Such a ruling seems astounding from the perspective of today's legal regime, which overwhelmingly favors the state in most matters of police prerogative, and forgives almost any ordinary citizen for obedience to the state. Nonetheless, the Roberts decision was consistent with precedents that had been on the books for centuries. Throughout early American history, every American had a legal right to resist and defy authorities who came to search or seize property or make an arrest without following proper procedures. Early American law even allowed third-party intermeddlers to forcefully “rescue” an arrestee from authorities who made unlawful arrests. And if a rescuer killed a sheriff while freeing an arrestee from unlawful arrest, the rescuer was guilty of only manslaughter.

What made the Roberts decision unusual in my mind is its holding that a private contract may obligate us to make resistance against the state on behalf of others. (The only other area of the law that may be analogous involves certain client-privilege situations, such as when an attorney is obligated to resist the state's warrantless taking of privileged documents.)

Fast forward to 2010. "The law" has evolved to make almost any citizen's resistance to police aggression "obstruction of justice." Today's Americans are subject to arrest for asking questions to cops. A little old lady in Atlanta was recently arrested for asking a cop "Why" in response to his orders to move. Modern Americans have even been arrested for inserting money into expired parking meters to protect strangers from parking cops. Others have been arrested for alerting their fellow citizens of police speed traps, either by CB radios or by flashing their headlights. Police in many jurisdictions make it their regular practice to shoot family pets that approach or bark at them during their "investigations." Lawyers have even been arrested for obstruction of justice merely for offering their services to arrestees during arrests.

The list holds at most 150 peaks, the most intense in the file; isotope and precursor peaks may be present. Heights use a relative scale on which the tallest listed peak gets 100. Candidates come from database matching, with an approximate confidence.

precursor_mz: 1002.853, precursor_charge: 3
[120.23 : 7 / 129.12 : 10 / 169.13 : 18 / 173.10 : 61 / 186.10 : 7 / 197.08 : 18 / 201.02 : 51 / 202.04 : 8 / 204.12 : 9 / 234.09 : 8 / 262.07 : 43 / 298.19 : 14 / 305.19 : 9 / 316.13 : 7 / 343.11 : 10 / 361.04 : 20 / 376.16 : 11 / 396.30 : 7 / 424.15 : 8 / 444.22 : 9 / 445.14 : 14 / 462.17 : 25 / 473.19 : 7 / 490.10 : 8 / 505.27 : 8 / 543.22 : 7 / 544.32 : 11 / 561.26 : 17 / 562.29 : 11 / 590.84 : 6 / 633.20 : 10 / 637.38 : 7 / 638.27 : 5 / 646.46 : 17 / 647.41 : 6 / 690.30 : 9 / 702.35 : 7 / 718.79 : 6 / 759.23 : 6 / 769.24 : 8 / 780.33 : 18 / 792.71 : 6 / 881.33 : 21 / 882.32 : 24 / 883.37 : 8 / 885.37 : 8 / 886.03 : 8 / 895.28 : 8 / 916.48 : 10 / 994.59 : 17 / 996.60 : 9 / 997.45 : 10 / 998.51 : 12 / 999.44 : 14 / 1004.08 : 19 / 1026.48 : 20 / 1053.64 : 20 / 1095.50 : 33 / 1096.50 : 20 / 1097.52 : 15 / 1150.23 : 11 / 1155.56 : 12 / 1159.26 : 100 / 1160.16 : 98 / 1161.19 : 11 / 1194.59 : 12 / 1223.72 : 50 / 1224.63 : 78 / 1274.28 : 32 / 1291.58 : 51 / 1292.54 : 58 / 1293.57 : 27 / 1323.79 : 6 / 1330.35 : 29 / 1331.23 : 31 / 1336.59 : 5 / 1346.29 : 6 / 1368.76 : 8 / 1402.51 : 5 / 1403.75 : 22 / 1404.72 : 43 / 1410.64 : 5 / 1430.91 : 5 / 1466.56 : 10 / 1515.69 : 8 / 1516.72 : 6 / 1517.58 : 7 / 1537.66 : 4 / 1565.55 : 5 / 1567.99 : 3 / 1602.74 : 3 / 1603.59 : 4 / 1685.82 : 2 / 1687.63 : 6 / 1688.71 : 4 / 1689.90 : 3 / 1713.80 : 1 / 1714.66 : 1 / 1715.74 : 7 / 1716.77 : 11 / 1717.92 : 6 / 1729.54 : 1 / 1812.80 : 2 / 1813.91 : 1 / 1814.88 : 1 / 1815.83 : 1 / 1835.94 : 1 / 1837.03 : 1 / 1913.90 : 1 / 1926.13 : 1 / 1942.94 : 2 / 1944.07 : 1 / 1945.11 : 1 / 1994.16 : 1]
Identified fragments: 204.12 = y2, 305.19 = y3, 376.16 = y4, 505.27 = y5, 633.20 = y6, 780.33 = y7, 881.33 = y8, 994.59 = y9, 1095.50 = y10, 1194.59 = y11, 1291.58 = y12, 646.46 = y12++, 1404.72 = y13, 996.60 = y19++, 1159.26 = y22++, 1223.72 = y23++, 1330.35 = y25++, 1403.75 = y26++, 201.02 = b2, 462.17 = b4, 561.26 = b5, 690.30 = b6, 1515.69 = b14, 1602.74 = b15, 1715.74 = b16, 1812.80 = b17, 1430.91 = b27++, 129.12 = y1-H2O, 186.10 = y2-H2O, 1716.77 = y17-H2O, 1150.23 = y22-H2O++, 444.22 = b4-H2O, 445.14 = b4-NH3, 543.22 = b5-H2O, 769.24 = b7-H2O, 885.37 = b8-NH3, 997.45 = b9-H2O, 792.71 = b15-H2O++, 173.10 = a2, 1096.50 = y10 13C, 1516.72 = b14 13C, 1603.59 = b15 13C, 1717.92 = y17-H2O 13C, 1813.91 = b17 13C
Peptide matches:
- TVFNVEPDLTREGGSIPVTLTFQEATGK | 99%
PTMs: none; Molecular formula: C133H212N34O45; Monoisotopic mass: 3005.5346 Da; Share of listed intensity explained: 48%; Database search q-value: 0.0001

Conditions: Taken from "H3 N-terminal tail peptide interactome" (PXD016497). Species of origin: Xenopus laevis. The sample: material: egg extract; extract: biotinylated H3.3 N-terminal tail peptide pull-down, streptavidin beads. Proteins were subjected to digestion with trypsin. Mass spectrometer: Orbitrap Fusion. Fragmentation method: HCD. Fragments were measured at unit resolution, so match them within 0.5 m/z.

Today, the legal principles behind the Roberts decision have been turned on their head. Consider the case of AT&T, which has signed millions of contracts with its customers agreeing to keep its customers' telecommunications private and confidential. In 2005, the New York Times revealed that AT&T and other government-friendly telecommunications providers have been systematically violating these contracts on a massive scale (in addition to feloniously breaking federal wiretapping statutes) by allowing the government to have unlimited access to telecommunications without warrant. Lawsuits against AT&T by the company's customers have been systematically stymied by government lawyers and federal judges, and Congress even enacted a series of bills to immunize the telecoms from all liability relating to the issue. The CEO of the one major telecom firm (Qwest) that refused to cooperate with the National Security Agency in its illegal warrantless eavesdropping was criminally indicted and imprisoned for "insider trading."

One can only imagine what would happen today to a bank manager who might demand to scrutinize a search warrant in the hands of police officers (let alone one who might dare to crosscheck the inventory of a police search against the warrant or prohibit officers from taking any items not listed in a search warrant). Today's courts have imposed a virtual "anything-goes" approach to police investigative practices. Search warrants are now often executed as paramilitary raids, accompanied by massive displays of force.

June 28, 2010